What Kind of President Would Marco Rubio Make?

Alex Wong/Getty Images

Alex Wong/Getty Images

When Sen. Marco Rubio (R-Fla.) spoke Friday at at 2015’s Conservative Political America Conference (CPAC), he left no one in doubt as to the degree of his conservatism. The CPAC gathering is the right audience for this, of course, where one looks to appeal to the Republican demographic, and particularly for Rubio, that means the far right. Like most candidates at this point, Rubio hasn’t made any outright decision on whether or not he’ll be running for president in 2016. But on Monday, he told Fox News that he will announce on April 13 whether he will be “running for president or the U.S. Senate.”

Rubio has certain advantages over other conservatives, but he’s hardly the leading candidate for his party. Even so, a lot could change in the coming months. Competitors may thin out, and increased name recognition and face time may alter public reception of various presidential hopefuls.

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Rubio’s record: Immigration

Immigration is one of the few subjects Rubio has taken a strong departure from his party on in the past — but he’s looking back on past liberalism in that area with self-criticism. In 2013, he sponsored a bill that his fellow conservatives would have considered pro-amnesty. In reference to his past support of the measure, he joked, “It wasn’t very popular. I don’t know if you know that from some of the folks here.” He went on to discuss his family background, and the importance of America in changing the lives of his parents and creating opportunities for himself. “For me, America isn’t just a country. It’s the place that literally changed the history of my family.”

But even with that being said, Rubio is no longer looking for exceptions to be made for certain illegal immigrants, as we see with President Barack Obama. Instead, he is critical of Obama’s method, and says preventing illegal workers from getting jobs is the best may to prevent illegal immigration. Indeed, with the job market slump in certain sectors that commonly employ illegal immigrants, illegal border crossing into America did slow during the recession, so there is logic to this strategy. However there is a considerable reversal in political opinion on immigration over a short time, and despite his apologetic tone, it’s questionable whether all conservatives will trust his position on the issue. On the other hand, given his overall strongly right-wing tendency, it’s almost easier to buy the new, more aggressively anti-amnesty rhetoric, especially outlined as a constitutional issue.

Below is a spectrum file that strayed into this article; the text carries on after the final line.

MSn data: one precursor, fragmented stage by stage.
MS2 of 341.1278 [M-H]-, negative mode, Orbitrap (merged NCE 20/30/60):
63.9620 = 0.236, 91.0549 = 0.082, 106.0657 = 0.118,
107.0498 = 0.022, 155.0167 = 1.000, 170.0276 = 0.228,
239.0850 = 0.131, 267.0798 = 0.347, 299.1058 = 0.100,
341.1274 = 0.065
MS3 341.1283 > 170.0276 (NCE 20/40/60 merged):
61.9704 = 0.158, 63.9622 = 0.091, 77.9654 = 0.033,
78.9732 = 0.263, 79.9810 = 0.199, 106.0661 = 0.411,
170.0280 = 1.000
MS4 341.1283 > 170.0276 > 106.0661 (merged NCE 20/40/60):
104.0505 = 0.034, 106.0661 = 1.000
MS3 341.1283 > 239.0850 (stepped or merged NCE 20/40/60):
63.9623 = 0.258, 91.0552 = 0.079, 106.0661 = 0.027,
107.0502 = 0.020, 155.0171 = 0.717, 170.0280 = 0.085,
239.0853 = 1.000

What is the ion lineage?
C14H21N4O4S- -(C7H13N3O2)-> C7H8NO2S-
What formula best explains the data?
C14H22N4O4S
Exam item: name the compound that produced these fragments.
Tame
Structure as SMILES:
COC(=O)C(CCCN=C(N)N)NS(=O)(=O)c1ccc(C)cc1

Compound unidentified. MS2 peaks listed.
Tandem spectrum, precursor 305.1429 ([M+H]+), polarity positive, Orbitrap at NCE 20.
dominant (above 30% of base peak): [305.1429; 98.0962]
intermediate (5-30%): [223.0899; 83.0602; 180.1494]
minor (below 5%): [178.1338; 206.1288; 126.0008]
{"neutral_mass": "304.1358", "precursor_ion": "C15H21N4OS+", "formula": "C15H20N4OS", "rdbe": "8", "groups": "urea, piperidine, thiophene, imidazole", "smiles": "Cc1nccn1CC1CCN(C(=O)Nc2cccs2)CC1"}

Source: Thinkstock

Source: Thinkstock

Rubio’s record: Education

“We’re basically having the industrial revolution every five years,” said Rubio. “They think that if we just pour more money, more of your money, into the same programs that didn’t even work that well in the past, you’re going to get us out of this.” And that’s making it harder for America to compete globally, he argues.

“Globalization is real. we are now in competition with dozens of other countries,” said Rubio, going on to demand a more competitive business environment (i.e., taxing and regulating business less). But he says improvement also necessitates an improved education system. Once again, this predictably means less government regulation of the education system, making school of choice the law of the land, and obviously an end to the Common Core.

He also de-emphasized a four year degree, arguing that “some of the best jobs require more than high school, traditional high school, but less than four years of college.” While he notes that college education still matters, he made it clear that he considers the job market an open doorway for “vocational careers” like “plumber, electricians, welders,” and so on, as opposed to majors like “Greek philosophy.”